|Kurt Gödel logic|
To prove that arithmetic, or any system describing the natural numbers, can not be both consistent and complete, Kurt Gödel showed how to give a number to any logical proposition. Thus Gödel demolished the attempts of Bertrand Russell and Alfred Whitehead to prove that arithmetic was logical which is not to say that arithmetic isn’t useful, that is, computational, or simple.
Gödel discovered an inconsistency in the U.S. Constitution, that would allow the government to become a dictatorship. Wanting to share this almost kept him from becoming a citizen. Gödel developed an exact solution to the field equations of Einstein’s theory of general relativity that allows a form of time travel along closed time-like curves. Gödel gave this to Einstein as a present on his 70th birthday, which disconcerted Einstein, who began to doubt his equations. When the ghost of Hamlet’s father urges Horatio and Marcellus to swear to keep secret his appearance and Hamlet’s plan to avenge his father, Horatio says “this is wondrous strange,” and Hamlet says, “There are more things in heaven and earth, Horatio, than are dreamt of in your philosophy.”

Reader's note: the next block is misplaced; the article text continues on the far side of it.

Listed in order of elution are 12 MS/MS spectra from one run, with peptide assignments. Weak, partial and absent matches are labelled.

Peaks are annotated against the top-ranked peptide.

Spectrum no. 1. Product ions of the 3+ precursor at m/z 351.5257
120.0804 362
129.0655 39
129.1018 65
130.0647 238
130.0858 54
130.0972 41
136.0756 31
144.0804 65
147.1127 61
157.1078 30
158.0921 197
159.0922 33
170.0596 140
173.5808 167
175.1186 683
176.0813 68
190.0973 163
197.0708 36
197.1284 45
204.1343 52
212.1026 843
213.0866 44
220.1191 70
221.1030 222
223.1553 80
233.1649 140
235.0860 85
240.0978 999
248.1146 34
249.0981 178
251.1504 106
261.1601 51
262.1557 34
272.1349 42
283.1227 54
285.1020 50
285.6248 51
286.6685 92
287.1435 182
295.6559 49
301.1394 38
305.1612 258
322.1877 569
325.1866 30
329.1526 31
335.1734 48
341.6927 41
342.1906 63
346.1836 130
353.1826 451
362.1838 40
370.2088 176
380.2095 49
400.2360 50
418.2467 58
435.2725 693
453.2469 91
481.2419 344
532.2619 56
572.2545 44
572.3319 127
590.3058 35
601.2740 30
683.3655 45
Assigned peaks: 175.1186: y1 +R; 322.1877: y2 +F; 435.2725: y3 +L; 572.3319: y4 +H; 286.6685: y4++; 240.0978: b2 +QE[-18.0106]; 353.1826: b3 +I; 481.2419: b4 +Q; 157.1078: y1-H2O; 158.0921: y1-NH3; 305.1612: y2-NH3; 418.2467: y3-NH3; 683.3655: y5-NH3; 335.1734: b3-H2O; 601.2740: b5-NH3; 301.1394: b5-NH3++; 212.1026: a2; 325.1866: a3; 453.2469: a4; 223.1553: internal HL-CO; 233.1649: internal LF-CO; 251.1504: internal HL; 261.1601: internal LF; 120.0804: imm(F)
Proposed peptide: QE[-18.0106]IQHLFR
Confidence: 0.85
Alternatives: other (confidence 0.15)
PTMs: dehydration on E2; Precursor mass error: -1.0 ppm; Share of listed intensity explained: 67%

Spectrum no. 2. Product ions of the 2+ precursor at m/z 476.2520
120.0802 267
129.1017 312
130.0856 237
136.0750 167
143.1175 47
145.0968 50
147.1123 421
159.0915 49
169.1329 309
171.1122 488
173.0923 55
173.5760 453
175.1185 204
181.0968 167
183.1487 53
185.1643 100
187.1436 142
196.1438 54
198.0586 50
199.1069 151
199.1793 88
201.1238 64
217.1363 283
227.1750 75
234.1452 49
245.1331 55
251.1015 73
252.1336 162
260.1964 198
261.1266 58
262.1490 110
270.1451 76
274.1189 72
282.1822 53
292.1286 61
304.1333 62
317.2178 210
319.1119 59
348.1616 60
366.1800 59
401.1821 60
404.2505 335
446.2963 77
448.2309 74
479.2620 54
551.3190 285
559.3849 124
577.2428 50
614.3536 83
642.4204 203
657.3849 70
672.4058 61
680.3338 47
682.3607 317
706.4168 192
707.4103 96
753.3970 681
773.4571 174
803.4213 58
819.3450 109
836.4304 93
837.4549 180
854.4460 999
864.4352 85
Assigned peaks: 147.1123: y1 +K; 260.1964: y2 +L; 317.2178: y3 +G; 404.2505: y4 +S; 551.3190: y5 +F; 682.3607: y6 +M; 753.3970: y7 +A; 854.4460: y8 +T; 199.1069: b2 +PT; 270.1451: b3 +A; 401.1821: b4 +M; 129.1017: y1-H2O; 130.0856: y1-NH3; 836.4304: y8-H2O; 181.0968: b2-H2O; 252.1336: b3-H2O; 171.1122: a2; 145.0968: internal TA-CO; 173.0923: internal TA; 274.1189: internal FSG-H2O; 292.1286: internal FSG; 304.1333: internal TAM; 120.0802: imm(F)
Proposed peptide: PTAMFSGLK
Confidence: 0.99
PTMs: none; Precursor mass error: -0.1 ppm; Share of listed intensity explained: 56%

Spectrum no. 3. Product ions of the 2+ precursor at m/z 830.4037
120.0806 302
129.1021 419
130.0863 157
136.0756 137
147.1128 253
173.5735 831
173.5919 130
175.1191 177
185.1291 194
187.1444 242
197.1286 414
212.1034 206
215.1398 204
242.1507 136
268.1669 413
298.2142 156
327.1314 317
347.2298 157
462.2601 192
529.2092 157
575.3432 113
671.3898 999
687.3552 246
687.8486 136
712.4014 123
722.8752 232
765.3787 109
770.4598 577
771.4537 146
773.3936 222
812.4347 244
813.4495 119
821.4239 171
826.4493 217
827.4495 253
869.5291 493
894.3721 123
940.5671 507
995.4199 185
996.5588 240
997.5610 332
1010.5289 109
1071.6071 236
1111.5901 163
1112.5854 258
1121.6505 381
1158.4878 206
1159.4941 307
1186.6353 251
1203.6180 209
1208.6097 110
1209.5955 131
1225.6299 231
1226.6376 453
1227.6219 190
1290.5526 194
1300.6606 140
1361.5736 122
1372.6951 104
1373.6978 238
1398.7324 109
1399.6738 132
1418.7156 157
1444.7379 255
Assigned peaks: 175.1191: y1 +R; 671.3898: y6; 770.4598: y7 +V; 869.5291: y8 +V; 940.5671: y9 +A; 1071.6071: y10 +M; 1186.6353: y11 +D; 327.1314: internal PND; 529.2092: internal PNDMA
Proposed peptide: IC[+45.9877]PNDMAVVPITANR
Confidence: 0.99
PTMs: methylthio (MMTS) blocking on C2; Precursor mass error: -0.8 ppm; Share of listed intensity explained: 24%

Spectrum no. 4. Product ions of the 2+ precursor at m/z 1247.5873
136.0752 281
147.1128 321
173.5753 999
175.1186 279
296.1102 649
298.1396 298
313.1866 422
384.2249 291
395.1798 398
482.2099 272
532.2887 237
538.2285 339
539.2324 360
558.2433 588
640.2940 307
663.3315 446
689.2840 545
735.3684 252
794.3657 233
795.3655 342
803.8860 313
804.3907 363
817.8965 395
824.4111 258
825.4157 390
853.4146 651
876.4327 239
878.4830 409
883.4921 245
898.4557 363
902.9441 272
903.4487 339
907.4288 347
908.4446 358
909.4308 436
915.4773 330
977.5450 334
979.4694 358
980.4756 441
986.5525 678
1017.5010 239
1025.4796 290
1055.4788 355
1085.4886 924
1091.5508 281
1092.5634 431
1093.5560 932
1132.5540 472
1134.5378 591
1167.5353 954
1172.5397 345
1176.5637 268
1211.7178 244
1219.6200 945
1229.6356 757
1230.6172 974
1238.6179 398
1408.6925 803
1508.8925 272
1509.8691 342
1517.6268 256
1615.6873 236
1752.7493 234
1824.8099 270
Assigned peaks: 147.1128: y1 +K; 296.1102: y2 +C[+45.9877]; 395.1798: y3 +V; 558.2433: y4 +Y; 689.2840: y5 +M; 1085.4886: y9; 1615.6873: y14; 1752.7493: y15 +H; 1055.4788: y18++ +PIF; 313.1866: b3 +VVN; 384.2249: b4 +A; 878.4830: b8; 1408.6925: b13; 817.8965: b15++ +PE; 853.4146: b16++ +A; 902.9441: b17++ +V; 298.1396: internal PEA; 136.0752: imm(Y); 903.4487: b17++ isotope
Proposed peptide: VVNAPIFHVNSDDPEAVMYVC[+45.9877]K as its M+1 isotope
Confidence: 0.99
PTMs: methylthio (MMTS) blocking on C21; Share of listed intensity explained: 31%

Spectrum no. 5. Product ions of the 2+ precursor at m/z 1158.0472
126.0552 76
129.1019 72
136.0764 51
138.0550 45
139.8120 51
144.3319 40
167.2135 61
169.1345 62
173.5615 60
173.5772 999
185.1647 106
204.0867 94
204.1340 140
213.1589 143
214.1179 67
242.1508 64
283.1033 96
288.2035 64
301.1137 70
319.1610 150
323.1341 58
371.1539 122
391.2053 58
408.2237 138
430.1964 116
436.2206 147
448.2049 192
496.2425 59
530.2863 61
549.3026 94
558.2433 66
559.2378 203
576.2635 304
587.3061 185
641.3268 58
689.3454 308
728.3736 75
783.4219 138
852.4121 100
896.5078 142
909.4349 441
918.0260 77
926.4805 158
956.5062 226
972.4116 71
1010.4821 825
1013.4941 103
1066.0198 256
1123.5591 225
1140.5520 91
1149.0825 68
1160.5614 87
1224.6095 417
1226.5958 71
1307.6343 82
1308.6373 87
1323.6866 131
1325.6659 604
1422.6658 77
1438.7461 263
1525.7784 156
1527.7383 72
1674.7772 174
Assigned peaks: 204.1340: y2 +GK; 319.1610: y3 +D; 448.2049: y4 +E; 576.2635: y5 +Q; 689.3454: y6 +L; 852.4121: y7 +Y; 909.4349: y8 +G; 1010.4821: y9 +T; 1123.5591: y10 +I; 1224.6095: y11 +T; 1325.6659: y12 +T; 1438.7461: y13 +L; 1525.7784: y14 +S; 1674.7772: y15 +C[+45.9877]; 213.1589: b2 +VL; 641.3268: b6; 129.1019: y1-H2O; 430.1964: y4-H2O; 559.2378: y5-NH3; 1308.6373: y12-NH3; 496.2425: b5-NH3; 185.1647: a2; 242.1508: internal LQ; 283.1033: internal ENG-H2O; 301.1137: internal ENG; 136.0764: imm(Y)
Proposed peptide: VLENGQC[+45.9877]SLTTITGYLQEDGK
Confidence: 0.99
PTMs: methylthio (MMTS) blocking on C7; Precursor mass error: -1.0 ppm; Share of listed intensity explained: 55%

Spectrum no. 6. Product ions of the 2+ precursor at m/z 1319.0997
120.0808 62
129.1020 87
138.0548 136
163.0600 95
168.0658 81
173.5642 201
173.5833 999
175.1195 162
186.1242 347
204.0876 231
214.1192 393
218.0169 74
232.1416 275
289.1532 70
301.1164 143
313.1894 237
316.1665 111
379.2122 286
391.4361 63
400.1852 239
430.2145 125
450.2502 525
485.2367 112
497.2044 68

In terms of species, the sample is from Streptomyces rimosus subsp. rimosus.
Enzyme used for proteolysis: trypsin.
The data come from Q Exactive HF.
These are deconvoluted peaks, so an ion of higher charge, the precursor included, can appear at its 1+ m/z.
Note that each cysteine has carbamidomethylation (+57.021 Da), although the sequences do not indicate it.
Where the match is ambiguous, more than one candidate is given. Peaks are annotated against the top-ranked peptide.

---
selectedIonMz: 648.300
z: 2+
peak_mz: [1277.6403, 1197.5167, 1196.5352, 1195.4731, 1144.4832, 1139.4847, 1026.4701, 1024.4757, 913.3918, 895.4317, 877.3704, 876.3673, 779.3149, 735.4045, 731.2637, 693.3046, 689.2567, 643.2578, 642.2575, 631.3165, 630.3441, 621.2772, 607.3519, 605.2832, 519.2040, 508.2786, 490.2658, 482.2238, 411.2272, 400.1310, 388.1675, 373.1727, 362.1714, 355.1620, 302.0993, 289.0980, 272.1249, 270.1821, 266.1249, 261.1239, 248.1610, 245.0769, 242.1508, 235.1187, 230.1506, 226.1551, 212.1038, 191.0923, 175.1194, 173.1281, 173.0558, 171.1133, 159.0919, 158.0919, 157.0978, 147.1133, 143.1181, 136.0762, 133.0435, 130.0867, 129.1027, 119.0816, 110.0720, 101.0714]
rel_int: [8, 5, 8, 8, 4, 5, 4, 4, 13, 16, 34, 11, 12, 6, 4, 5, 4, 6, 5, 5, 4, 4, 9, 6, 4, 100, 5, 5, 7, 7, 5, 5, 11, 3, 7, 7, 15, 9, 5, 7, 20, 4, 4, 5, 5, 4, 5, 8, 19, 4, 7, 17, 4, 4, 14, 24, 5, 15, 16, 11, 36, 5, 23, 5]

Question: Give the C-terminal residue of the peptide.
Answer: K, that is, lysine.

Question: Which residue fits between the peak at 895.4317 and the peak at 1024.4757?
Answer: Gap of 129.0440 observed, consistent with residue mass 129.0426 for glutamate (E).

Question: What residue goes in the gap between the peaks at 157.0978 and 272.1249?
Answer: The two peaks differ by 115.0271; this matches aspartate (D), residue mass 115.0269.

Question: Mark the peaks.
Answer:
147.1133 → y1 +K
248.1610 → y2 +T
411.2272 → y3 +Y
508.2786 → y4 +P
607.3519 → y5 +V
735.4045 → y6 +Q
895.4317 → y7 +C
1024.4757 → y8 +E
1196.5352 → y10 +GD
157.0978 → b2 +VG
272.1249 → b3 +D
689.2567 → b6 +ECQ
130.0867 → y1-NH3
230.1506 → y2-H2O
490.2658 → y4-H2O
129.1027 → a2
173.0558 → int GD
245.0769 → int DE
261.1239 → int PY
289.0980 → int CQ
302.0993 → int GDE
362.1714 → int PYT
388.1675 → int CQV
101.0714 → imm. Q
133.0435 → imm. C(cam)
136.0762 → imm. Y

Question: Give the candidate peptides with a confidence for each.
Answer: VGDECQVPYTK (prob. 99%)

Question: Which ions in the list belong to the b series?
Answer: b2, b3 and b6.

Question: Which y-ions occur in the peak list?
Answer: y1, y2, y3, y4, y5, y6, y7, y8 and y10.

Self-contradictory statements and tautologies
The key to Gödel’s inconsistency theorems is the analysis of the sentence G that asserts: “G cannot be proved within number theory.” If I were to say, every man is a liar, knowing I am a man, could you believe me? Statements like that might be neither true nor false or both true and false or true only for a moment. Good Indians always tell the truth, and bad Indians always lie, but they look nearly alike— unlike Cretins who always lie— and unlike ourselves, who sometimes lie and sometimes tell the truth, but usually don’t know what to say— whereas you may ask any Indian “Are you a good Indian?” and always get the same answer. I always say I’m a good Indian, and I’m proud of my humility. At least my intelligence is not artificial. I mean, good is good, and bad is bad, but too much is too much. I usually intend that statement to be funny, not ambiguous, unlike what I might say in my sleep or in a really serious poem. I intend every complexity here to be completely understandable. Every thought you might have about the ideal poem would be implicit in it. Speaking of which, never take two clocks on a voyage. If they disagree, there’s no way to decide between them. Always take one or three. Just so, we continue our trip.